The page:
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The 1950's

The 1950s

Watch a play list of people talk about the 1950s here

Orb Steel in the '50s 

Nationalisation of the British steel industry 

The Orb Works is nationalised along with British Steel

"In 1951 British steel was nationalised. The post-war General Election had retuned a labour government which set about an almost immediate scheme of nationalisation of all major industries. However, a general election at the end of the year saw the return of a Conservative Government to power, who promptly took steps to reverse the nationalisation of steel in 1953."Stephen Berry – Orb Works 100 years

Read a Guardian article about the nationalisation

Growth of the Orb Works

A £2 million pound scheme was published in 1955 to install an additional plant at Orb Works to meet the demand for high grade cold reduced silicon steel. This was followed by a similar scheme in 1958. 
This expansion would have seen the areas around the works change as more houses were being built for the workers. The Lysaght Club and community grew with it.  These maps show the changes to the land and the growth in housing for the workers.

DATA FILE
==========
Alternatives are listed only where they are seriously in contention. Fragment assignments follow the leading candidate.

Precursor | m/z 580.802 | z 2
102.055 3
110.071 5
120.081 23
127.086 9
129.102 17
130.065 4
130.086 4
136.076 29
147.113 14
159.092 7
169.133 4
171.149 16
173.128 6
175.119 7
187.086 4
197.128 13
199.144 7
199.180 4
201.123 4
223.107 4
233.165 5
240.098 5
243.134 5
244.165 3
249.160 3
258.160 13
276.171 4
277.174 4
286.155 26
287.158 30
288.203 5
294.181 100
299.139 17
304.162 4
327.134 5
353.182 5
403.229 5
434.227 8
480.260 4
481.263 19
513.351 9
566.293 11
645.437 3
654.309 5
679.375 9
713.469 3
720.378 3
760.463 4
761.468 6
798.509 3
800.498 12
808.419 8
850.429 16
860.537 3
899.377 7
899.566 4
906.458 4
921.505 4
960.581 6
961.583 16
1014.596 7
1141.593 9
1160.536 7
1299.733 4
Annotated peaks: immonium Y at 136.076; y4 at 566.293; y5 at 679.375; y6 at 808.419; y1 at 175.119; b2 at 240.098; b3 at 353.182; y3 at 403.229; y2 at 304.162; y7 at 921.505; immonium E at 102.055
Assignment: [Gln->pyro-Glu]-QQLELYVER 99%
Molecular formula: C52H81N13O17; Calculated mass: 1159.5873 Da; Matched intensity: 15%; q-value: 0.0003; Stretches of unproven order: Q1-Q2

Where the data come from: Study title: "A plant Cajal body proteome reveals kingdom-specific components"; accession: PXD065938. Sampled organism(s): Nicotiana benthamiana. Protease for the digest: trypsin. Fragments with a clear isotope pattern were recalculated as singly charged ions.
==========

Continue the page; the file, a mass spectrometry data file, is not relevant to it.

These maps show how much the population of Lliswerry grew from late 1800’s to 1990’s

Steel women in the '50s

Younger women were working and starting a career in the 50’s. We talked to ladies who worked in the Orb Works' telephone exchange and the Orb Laboratories. Married Women were starting to bring in an income, and more women were employed at the works at this point.

“I moved around in Lysaghts, I started off in the mail room, and then I learnt to use the telephones, and I didn’t do very well at that in the exchange. Then I moved across to the laboratory, worked in the records department in the laboratory, then I worked in the lab testing some of the steels.” June - Linc Tenant from Willowbrook extraCare scheme 

Women in the steel works


Lysaght Institute in the 1950s

After the war was won in 1945, Orb Workers and their families started to settle back once again into local life. In the 1950s, the Lysaght Institute was the place to meet with friends and family, catch up on the news and enjoy a drink. It was still definitely an Orb Works family affair with a strong community.

We spoke to many people who remembered having a Coca Cola and packet of crisps as children on the lawn outside on a hot summer's day, while parents chatted and had a drink with friends and family.